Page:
The Evolving Treatment Landscape of Metastatic Urothelial Carcinoma - Episode 4

Metastatic Urothelial Carcinoma: Interpreting JAVELIN Bladder 100

A review of the JAVELIN Bladder 100 trial, which evaluated avelumab maintenance therapy following frontline chemotherapy in metastatic urothelial carcinoma.


Thomas Powles, MBBS, MRCP, MD: That takes me on to describing the maintenance JAVELIN 100 trial [NCT02603432]. It’s a randomized phase 3 study of patients with metastatic advanced urothelial cancer. Patients were required to have 4 to 6 cycles of standard GEM/CIS [gemcitabine/cisplatin] or GEM/CARBO [gemcitabine/carboplatin] chemotherapy. They were required to have control of disease, so patients who had progression of disease were not eligible. Those patients were excluded because it would be unethical to randomize them against placebo. It was a randomized trial. Patients needed to start or be randomized between 4 and 10 weeks of completion of chemotherapy.

It was a 700-patient study with a 1:1 randomization. The patients were well balanced across the 2 groups. [Approximately] 50% of the patients had visceral metastasis [and approximately] 50% of patients were PD-L1 biomarker positive, for example. And the primary end points were hit both in the ITT [intention-to-treat] population and the PD-L1 population, with a 31% reduction in the risk of death in the ITT population. Progression-free survival was also statistically significant, and that showed a plateau of the curve…at [approximately] 25%. We showed benefit across broad subgroups of patients, irrespective of the type of chemotherapy. The sites of disease, the number of cycles of chemotherapy, the time between finishing chemotherapy and starting avelumab, the PD-L1 biomarker status were benefiting the positive and the negative populations.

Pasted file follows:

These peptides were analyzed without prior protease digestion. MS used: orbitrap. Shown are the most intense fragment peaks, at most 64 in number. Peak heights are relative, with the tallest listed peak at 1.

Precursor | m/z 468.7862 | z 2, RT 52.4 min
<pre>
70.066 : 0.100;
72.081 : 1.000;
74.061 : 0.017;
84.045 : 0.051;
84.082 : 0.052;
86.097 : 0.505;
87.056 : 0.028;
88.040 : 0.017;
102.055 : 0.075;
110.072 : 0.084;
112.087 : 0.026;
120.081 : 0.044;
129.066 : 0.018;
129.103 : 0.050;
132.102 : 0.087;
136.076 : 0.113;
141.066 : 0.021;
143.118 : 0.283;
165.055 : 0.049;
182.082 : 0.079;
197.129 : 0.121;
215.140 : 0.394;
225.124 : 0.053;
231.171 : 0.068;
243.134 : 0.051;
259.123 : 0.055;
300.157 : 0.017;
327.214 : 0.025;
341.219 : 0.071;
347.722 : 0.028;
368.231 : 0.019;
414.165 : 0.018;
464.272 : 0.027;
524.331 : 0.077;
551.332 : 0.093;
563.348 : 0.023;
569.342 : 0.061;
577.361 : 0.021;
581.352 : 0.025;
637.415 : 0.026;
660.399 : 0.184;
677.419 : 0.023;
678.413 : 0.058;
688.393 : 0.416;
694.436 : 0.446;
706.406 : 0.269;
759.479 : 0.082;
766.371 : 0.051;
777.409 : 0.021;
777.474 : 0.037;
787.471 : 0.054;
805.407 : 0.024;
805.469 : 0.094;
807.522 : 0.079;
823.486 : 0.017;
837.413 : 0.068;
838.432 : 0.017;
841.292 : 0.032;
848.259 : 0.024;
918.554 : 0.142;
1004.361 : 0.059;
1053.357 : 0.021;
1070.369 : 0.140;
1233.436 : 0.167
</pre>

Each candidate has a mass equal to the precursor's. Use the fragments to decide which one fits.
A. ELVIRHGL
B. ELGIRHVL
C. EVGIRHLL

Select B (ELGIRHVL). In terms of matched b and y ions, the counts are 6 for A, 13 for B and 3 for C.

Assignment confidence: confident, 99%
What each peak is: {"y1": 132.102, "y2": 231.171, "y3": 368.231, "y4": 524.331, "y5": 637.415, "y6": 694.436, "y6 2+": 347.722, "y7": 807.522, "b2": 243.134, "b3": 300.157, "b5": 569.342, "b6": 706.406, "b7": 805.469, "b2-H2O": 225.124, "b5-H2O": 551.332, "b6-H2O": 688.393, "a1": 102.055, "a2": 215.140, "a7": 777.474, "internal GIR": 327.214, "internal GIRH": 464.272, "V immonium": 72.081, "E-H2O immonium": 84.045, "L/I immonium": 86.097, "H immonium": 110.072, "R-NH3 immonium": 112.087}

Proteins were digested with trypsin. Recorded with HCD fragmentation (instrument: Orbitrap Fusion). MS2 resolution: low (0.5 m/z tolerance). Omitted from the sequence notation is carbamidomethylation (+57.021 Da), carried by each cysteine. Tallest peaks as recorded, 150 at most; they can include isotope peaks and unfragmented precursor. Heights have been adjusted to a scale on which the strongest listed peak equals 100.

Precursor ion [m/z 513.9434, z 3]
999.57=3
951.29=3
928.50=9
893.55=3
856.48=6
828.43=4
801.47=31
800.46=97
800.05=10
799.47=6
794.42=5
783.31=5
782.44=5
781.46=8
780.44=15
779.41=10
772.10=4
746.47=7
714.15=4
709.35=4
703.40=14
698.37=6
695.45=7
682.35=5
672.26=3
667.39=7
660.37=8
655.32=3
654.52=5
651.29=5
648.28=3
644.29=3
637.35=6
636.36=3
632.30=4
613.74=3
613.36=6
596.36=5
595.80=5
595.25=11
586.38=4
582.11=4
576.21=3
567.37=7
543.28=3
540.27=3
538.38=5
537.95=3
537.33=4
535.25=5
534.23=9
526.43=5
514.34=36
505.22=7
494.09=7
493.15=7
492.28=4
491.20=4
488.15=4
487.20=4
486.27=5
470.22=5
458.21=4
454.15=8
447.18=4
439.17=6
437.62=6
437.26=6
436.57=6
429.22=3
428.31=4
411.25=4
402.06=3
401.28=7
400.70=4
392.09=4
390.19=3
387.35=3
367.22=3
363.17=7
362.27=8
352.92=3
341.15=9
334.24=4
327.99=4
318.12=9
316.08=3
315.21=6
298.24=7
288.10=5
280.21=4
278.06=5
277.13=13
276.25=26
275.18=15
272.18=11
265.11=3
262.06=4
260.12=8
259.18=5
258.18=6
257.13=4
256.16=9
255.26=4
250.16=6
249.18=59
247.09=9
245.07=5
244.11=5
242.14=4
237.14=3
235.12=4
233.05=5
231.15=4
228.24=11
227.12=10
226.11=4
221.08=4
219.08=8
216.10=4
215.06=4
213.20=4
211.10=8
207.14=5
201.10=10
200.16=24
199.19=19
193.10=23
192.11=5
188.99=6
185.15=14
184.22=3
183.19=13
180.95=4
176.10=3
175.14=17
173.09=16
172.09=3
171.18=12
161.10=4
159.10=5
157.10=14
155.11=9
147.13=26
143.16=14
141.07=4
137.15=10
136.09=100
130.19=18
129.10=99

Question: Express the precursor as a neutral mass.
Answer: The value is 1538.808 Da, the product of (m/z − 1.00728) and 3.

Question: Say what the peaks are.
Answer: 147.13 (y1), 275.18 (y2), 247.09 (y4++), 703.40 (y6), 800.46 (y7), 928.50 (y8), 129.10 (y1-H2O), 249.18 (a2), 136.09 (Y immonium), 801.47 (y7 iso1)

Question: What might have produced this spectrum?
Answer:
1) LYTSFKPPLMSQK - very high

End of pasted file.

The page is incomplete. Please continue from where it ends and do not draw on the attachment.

It’s a broad population and all of those subgroups seemed to benefit from an OS [overall survival] perspective. The trial also looked at other parameters, of course, including safety, and we showed that [approximately] 10% of patients were stopped because of adverse events. And [approximately] 10% of patients required high doses of steroids. This is very much in line with what you’d expect for other immune checkpoint inhibitors in this environment. The quality-of-life data, which we’ve now broadcast, show no significant detriment associated with avelumab. Now, clearly, there are more adverse events with avelumab than there would be with best supportive care. Nevertheless, it didn’t seem to have a big impact on validating quality of life, per questionnaires such as the EQ-5D [EuroQol Group Health] questionnaire.

I think more recent data [have] looked at biomarkers. We haven’t been able to show, consistently, a single biomarker associated with benefit. And, of course, we’d like to look at different biomarkers such as circulating tumor DNA and other components in the future. We haven’t done that yet. Thus, overall, I think it’s fair to say that this is a trial that, in the maintenance setting, appears to be this Goldilocks effect of not too little, not too late, and not too early. And it’s associated with a significant benefit. The lowest hazard ratio we’ve seen in this disease was a 0.69. Clearly, we all hope that will change in the future, a well-tolerated regime becoming a new standard of care.

Transcript edited for clarity.